Forum:Poorly designed "omics" experiment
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5.2 years ago

Hi Biostars,

Am trying to figure out what can go wrong in the design of omics based studies. Could you please share with me any links to articles in which the authors used an "omics" approach but the study was wrongly designed and hence probably came up with wrong conclusions.

Thanks

RNA-Seq next-gen ChIP-Seq • 990 views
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The issue with poorly designed experiments is usually not "wrong conclusions" but instead "no conclusions".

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In other words, finding NO significant differences between underpowered experiments does not mean there are indeed NO differences but your experiment was not suitable or powered-enough to find them. Typical example would be low (or no) replicates in *-seq experiments, too shallow read depth or insufficient read length (the latter I think mainly for things like structural variant calling, isoform detection...). Replication number is of course a function of money and availability of the biological material (e.g. number of available patients, number of available cells (stem cells, sometimes one has to pool several donors to get enough on the cost of replication)) so underpowered experiments can be a result of circumstances rather than poor planning. Too bad statistics does not care about the reason. Underpowered will remain underpowered. Another thing would be batch effects, e.g. combining different datasets in one statistical analysis. Example would be to have some cancer samples from a public repository, e.g. TCGA, but then take normal controls for e.g. RNA-seq from a completely different publication. No way to distinguish biological from technical (=batch) effects. Same goes for combining samples from paired-end and single-end experiments.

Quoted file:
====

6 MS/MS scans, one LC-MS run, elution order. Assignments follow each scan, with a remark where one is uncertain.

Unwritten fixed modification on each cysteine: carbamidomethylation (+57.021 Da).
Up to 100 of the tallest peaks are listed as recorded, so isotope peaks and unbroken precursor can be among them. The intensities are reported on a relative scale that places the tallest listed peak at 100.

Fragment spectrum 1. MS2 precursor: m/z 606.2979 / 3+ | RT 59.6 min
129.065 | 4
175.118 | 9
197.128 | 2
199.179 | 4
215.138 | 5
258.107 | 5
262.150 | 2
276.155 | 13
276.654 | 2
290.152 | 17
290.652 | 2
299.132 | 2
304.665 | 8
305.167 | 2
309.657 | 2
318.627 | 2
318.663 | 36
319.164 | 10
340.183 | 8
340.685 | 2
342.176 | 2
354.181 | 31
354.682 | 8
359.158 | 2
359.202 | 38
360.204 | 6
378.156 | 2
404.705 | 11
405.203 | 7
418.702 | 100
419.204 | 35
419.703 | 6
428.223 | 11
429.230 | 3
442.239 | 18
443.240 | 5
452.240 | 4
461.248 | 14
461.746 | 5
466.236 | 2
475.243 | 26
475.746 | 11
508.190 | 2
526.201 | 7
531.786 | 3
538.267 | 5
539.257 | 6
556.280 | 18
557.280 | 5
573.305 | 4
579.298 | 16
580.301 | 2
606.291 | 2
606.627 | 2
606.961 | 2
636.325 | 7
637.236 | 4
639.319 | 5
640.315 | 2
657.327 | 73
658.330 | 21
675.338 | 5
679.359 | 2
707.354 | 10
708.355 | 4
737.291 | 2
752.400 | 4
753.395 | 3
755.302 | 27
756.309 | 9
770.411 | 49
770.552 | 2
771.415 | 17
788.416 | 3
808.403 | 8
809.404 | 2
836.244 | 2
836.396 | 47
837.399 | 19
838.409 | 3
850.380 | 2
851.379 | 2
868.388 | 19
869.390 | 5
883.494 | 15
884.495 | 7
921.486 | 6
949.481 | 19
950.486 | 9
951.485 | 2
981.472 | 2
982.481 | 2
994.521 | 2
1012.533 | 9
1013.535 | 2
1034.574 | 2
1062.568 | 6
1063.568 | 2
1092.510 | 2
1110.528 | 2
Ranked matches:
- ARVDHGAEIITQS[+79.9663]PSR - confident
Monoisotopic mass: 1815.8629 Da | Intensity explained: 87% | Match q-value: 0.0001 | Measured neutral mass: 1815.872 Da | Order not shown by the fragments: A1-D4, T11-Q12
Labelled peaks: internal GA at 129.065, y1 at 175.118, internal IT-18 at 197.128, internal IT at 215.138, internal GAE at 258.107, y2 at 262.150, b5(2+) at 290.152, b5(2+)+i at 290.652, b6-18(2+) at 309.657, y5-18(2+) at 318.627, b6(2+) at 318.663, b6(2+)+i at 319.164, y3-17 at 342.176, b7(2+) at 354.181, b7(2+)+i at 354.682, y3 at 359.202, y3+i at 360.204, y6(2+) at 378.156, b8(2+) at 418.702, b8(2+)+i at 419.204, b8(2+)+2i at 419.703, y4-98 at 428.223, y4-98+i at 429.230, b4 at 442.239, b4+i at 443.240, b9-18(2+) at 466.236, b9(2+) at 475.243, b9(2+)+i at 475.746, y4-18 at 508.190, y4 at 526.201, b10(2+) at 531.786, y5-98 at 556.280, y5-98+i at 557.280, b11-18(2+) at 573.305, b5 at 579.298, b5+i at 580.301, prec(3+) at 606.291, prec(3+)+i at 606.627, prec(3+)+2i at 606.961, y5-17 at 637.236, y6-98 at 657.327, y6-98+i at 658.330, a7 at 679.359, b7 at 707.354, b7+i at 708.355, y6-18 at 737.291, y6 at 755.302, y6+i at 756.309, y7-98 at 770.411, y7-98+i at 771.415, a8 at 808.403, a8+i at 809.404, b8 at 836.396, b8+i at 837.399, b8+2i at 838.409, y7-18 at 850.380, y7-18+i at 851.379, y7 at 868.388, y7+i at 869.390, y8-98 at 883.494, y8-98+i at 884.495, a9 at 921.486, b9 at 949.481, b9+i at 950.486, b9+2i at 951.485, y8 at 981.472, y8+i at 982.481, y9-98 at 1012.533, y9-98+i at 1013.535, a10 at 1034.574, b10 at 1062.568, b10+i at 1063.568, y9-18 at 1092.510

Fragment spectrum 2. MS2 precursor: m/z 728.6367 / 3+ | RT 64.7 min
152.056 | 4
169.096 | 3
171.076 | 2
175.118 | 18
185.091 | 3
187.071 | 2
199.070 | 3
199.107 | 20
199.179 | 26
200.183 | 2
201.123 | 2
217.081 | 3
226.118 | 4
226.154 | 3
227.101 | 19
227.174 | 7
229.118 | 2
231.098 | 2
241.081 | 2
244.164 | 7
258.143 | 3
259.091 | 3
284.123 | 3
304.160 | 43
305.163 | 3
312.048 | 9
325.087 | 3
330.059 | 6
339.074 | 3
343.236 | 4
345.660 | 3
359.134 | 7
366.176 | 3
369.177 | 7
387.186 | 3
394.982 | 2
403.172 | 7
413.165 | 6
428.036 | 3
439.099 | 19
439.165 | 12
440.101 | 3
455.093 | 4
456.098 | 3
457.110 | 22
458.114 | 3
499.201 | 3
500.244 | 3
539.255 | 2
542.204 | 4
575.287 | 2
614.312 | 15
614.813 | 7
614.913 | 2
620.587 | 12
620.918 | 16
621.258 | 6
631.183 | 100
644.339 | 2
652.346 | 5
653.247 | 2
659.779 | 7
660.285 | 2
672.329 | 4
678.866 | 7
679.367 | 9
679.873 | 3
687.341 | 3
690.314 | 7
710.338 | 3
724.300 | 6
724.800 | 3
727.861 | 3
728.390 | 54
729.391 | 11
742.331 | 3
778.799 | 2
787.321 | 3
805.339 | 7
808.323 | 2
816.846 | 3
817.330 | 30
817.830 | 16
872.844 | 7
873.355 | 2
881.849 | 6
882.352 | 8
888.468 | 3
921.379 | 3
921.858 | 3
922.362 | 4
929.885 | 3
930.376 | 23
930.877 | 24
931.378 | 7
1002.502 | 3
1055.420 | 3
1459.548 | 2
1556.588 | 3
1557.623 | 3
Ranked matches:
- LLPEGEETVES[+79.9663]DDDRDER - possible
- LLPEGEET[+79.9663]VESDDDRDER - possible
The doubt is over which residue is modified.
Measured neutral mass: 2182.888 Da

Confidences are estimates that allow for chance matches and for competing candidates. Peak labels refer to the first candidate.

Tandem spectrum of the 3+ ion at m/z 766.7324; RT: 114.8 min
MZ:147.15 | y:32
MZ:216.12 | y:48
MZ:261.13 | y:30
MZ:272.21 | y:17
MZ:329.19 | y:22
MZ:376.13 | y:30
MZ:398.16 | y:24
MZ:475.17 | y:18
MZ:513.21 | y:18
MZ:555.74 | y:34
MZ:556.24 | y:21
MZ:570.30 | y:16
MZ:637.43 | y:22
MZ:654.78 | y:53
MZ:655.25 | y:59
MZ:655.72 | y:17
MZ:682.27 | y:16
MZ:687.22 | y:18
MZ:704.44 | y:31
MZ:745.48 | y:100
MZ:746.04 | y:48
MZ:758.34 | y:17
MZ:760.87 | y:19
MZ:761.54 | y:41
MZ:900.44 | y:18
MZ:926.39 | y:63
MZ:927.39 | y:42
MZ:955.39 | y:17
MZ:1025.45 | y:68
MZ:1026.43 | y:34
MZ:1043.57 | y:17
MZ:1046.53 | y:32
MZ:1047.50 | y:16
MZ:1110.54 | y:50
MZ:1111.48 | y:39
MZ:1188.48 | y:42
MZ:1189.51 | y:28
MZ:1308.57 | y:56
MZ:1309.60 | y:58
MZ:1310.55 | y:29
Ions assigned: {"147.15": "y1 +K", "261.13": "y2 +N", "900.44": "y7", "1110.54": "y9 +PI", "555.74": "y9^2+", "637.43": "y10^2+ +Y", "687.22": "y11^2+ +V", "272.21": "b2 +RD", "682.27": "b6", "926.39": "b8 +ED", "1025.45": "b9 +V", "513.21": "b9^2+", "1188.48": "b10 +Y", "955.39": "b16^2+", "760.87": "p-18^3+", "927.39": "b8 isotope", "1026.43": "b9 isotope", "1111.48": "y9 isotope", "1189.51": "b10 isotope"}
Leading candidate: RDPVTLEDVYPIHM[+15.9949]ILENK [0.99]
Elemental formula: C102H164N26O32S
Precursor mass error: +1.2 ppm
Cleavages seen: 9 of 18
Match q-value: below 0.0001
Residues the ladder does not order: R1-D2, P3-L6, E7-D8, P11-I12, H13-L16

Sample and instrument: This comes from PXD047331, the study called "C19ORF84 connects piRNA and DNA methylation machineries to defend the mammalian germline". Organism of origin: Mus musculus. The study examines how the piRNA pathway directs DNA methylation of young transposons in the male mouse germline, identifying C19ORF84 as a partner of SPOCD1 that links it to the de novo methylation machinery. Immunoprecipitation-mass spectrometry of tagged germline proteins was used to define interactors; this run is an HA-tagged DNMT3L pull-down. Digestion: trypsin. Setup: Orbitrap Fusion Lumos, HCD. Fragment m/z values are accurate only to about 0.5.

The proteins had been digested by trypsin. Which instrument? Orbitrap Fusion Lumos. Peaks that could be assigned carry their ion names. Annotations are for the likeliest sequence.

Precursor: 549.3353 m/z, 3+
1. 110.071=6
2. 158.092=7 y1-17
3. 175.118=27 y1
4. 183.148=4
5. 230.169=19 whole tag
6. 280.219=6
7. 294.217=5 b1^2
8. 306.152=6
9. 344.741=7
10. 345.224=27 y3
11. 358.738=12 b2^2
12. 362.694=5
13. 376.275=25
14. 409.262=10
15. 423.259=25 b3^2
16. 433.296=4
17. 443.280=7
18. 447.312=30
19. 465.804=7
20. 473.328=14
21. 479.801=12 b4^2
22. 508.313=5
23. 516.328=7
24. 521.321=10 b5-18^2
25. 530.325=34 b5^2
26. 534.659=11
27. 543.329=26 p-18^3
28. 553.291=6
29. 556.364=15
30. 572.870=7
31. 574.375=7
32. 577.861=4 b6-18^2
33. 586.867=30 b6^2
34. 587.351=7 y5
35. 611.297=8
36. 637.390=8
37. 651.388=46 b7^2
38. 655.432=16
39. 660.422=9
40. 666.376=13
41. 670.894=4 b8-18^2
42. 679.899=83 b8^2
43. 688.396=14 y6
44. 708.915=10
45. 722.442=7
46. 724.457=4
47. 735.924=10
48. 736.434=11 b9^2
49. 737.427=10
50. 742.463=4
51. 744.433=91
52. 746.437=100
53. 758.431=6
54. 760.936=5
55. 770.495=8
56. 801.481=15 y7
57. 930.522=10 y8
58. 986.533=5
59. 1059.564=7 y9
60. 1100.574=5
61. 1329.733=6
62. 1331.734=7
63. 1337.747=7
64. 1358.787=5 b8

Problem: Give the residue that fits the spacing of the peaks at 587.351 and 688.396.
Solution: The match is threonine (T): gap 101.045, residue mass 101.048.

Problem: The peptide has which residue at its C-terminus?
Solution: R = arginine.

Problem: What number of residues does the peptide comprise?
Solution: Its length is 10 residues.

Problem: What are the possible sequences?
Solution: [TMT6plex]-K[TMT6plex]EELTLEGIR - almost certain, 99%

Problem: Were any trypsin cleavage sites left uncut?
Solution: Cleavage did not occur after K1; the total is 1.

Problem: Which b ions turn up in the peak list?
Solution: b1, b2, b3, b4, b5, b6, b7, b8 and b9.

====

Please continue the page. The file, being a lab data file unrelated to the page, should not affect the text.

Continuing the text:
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omics experiment is a really broad term and you should define what you exactly have on mind. I see that you have only referred to sequencing technologies in post tags.

In biology things happen over time. It may be difficult to design a true omics experiment (where you look at DNA/Protein/Metabolites/Cells/Organs) in one place. Time/effort/cost involved to truly follow these entities (and changes over time) may simply be beyond our current analytical capabilities (and financial constraints).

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